847 Tasting Notes


So- I only go to Starbucks when I’m meeting this one friend of mine.

She’s a coworker who was my mentor at work for the past year, and it became our thing, monthly ‘mentor’ sessions that turned into ‘vent’ sessions. I remember when I first started working with her that I felt we were such a terrible fit for each other – I couldn’t do anything right and she just seemed so different from me, so loud and outspoken.

Then my first year ended, that whole official mentor relationship ended…and we still do our meetings and just talk.

So I had this tea yesterday and it was good, but I can’t really tell you much about it because I didn’t drink it with the intent of paying attention to it. It was more sweet than spicy, and I have better chai’s in my cupboard at home. But it was tea, on a cold morning, and I’ll take it.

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drank Laoshan Black by Verdant Tea
847 tasting notes

All my pretty Verdant teas just seem so intimidating to me, sometimes. Or I don’t want to waste them, or something, so I end up hoarding them. Hence why there such big gaps in my tasting notes. I love drinking them and should do so more often. This is my official reminder to myself.

I steeped this western style yesterday (1 tbsp to 8 oz. water), and the rich scent was almost overwhelming. It reminded me of a dark rye bread – grainy with the savory unsweetened cocoa note. This steep is always really strong and it never did tone down into sweetness. That’s what the second steep is for.

Really the second steep has always been my favorite. Thats the one where the chocolate turns sweet and the bread note combines to create brownie in my mouth. I know from experience that I can get more out of the leaves but…this steep is always best.

I suppose if I used less leaf I could probably turn that second steep into the first one, but I do love that savory to sweet transition. It’s like dinner to dessert. All in one cup.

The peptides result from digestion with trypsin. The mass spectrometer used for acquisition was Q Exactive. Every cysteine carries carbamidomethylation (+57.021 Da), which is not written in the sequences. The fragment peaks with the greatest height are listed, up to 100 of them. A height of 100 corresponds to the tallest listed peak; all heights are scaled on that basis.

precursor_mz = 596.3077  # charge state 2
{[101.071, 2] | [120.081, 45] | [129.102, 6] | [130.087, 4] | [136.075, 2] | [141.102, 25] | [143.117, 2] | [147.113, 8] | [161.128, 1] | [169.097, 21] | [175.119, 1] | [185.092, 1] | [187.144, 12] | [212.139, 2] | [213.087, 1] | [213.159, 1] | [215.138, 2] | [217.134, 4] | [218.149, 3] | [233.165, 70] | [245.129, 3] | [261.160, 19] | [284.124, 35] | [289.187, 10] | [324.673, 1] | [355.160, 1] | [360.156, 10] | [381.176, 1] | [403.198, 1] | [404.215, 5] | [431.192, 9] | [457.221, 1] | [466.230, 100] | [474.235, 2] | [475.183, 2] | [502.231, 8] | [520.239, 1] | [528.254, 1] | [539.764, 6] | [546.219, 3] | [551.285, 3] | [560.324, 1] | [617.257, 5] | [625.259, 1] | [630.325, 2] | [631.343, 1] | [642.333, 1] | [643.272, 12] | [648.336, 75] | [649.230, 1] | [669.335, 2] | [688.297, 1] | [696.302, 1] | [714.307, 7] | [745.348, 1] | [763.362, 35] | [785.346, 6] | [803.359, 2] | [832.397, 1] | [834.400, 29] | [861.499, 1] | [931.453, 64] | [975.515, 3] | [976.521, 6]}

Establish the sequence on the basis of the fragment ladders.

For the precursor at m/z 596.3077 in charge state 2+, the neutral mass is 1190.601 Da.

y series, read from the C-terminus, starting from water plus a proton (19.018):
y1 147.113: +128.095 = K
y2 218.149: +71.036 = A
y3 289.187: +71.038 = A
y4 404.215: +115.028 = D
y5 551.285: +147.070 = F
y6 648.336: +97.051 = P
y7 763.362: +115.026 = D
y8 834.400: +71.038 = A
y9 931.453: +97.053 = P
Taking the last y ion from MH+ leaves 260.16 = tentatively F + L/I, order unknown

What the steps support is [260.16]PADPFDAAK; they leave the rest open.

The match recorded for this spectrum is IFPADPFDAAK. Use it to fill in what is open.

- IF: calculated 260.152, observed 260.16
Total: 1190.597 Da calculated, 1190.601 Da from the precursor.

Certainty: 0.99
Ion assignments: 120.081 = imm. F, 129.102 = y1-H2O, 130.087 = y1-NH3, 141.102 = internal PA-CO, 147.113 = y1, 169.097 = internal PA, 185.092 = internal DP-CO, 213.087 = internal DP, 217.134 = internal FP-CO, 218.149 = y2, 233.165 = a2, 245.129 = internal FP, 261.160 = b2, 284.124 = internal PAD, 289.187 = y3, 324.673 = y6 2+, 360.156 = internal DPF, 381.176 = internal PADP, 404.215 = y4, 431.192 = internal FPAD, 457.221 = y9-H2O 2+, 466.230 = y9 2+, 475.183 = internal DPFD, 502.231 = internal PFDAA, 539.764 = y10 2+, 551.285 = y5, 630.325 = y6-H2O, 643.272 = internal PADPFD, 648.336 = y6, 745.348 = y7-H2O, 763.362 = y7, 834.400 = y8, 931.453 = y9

Seriously. I’m going to try that trick where I leave this by my Breville and see if the convenience gets me to drink this more. Because I really, really should.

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I know exactly what you mean about not wanting to “waste” the teas you have that you think are the best. It’s like, I want to save these for when something special enough to warrant this delicousness happens.


I do the same thing JOon…but i started to just force myself. No point in not drinking something you love (unless it’s never coming back..curse you anxi fo shou!)


Joon – I’m totally intimidated by my Verdant teas. Laoshan Black is the only one I’ve gotten comfortable with and that’s only because I had 4 oz of it to play with…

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I keep having this, most likely because it’s just sitting by my Breville and the easy choice in the morning. This is not a bad thing. :)

I just had this with a spot of milk this morning (no sweetener) and it was still creamy vanilla with a bit more citrus of the bergamot. I guess sugar drowned out the citrus?

Anyway, there really is no way to mess this up. Its good whatever way you make it. All teas should be like that…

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drank Golden Fleece by Verdant Tea
847 tasting notes

Dry leaf: Soft, feathery. This is truly one of the most unique teas I’ve encountered in the tactile sense. Notes of sweet potato, cocoa, and malt in the scent.

Preparation notes: 4 g. leaf in my cute little gaiwan and served in my new Tea Merchant cups. I need to post a picture; it was quite the “squee” experience.

Steep one: 10 seconds. Starchy, honey, peppery, in that order. A sweet spiciness and thick, velvety mouthfeel. Honey brown/amber liquor. Sweeter even as the cup cools down.

Steep two: 15-20 seconds. Liquor is a darker brown mahogany. A cocoa note shines through while the cup is still hot. Less honeyed, more straight starch (white potato and not sweet potato). Savory and brothy notes after the cocoa faded out. As it cools, honey fades back in and sweetness returns. Only the Golden Fleece.

Steep three: 30 seconds. Slightly lighter liquor, caramel sweetness in the smell. This steep tastes like the leaves initally felt – fuzzy and soft. Cocoa in first sips, then caramel. Surprisingly a lot weaker in flavor. Will lengthen the next steeping to see if I can fix this.